Dan said...

I am not Asian but I know a ton of'em.

I suppose I can imagine whites across Kentucky and WV using meth since they are distant from me, but most Asians live where I do, in and around coastal cities. Are the meth labs all over the suburbs brewing away that I don't know about?

Dan said...

Well I know my world not at all...

The most Asian state of course is, far and away, Hawaii. The next most Asian state is probably California.

Lo and behold:

Hawaii blows away all other states in meth use.

Dan said...

Here are some figures that make more sense: Basically 3% of Americans have ever tried meth according to this.

"The proportion of Americans who use methamphetamine on a monthly basis has hovered in the range of 0.2 percent to 0.3 percent since 1999. Almost 11 million Americans have tried methamphetamine at least once – far fewer than those who have tried inhalants (23 million), psychedelics (34 million), cocaine (34 million), or marijuana (100 million). Of those 10.3 million, only 1.3 million used methamphetamine in the last year; and only 512,000 used it within the last 30 days. The estimated number of semi-regular methamphetamine users in the U.S. (those who use once a month or more) equals less than one quarter of one percent of the population (0.2 percent)."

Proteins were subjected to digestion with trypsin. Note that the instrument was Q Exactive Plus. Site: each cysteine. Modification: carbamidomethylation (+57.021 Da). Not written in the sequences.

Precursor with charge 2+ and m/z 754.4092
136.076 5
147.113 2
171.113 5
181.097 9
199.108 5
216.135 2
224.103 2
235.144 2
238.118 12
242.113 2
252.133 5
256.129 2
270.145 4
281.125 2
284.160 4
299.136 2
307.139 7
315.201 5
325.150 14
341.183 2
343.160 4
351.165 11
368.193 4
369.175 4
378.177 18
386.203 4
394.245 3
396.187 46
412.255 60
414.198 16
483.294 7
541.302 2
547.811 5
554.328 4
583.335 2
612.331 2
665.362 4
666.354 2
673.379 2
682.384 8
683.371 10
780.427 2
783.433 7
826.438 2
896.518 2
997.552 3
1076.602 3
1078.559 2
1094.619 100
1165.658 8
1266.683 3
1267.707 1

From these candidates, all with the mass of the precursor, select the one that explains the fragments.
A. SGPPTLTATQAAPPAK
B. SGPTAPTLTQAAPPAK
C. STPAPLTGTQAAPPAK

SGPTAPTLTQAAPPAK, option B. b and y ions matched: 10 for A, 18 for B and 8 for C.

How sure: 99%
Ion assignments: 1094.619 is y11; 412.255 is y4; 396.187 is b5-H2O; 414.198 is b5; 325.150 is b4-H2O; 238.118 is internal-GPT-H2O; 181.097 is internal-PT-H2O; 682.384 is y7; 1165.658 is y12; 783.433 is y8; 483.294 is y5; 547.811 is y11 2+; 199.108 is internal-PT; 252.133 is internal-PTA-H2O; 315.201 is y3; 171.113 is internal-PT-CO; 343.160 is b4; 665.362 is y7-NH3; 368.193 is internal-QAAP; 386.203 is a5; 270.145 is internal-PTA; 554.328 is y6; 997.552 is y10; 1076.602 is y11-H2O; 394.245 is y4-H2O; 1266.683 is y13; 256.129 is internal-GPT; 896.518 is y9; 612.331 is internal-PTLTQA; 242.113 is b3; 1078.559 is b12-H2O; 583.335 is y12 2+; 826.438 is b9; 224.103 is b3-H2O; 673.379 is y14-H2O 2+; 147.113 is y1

I suspect that the drug questions are 'sub-questions' on the survey. For instance, "if you have ever taken an illegal drug other than marijuana then have you..."

Aeoli Pera said...


Nice find.

Audacious Epigone said...


I think you're right regarding the LSD and meth questions, as they're grouped in under a larger category for hallucinogens and amphetamines, respectively, so it's probably "if you have ever used a hallucinogen, have you used LSD", etc. I'm fairly confident about the figures for the other drugs, though.

Audacious Epigone said...

Also, given the high Hawaii numbers, I should note that "Asian", as usual with these things, includes Pacific Islanders.

Anonymous said...

Also, given the high Hawaii numbers, I should note that "Asian", as usual with these things, includes Pacific Islanders.

Assuming representative sampling, there are about 1/10 as many PI Americans as Asian Americans, so if you assumed the Asian Americans were at the White rate for meth use (52.3) and PI's used meth at 100% rates, then combined Asian+PI would have a rate of 57.7.

If you assume Asian Americans used meth at 60% rates (almost the same as reported) and API at 100%, then you'd get 64%, but I think that's pretty unrealistic.